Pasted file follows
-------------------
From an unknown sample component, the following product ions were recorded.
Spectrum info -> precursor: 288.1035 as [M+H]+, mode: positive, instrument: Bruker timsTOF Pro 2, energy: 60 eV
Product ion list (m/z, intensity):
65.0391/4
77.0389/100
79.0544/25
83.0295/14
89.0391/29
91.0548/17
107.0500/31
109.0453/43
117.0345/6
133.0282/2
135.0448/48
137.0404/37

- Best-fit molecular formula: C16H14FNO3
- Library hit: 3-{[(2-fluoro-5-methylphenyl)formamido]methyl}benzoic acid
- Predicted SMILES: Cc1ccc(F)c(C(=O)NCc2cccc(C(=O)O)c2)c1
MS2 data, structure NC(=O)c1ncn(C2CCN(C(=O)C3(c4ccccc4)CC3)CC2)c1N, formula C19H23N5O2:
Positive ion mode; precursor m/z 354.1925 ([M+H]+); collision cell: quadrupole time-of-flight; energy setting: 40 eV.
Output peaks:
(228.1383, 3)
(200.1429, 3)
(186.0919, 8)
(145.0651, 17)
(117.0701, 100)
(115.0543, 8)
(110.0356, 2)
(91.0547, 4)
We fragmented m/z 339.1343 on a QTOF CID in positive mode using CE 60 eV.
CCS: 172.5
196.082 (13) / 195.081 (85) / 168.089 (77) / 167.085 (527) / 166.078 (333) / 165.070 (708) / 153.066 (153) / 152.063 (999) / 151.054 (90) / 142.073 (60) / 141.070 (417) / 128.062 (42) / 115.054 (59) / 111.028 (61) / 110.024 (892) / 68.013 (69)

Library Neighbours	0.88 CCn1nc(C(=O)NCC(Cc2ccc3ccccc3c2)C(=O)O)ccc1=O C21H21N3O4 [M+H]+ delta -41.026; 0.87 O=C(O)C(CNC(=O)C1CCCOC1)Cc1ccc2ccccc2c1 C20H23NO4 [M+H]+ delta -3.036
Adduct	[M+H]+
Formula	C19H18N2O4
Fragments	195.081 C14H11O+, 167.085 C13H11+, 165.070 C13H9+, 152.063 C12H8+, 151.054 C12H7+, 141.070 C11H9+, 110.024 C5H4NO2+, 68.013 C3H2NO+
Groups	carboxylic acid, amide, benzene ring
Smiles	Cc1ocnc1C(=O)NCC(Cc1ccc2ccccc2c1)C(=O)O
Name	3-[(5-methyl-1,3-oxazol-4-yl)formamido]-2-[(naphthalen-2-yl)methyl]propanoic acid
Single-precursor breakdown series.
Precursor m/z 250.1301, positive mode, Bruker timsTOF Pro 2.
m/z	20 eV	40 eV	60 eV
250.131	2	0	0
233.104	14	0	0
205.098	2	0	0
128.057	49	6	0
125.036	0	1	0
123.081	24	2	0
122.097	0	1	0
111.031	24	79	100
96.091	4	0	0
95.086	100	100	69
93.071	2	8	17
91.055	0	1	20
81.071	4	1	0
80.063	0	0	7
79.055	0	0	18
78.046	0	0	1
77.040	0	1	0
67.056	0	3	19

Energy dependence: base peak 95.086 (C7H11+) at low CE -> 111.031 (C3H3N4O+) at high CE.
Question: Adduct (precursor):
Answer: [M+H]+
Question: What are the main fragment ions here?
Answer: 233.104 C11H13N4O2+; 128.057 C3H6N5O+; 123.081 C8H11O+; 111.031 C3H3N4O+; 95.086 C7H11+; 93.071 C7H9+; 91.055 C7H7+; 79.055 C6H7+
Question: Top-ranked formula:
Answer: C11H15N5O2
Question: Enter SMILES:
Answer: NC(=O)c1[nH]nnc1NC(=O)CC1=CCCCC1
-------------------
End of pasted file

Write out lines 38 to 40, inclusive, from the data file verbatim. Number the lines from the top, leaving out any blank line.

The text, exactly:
Smiles	Cc1ocnc1C(=O)NCC(Cc1ccc2ccccc2c1)C(=O)O
Name	3-[(5-methyl-1,3-oxazol-4-yl)formamido]-2-[(naphthalen-2-yl)methyl]propanoic acid
Single-precursor breakdown series.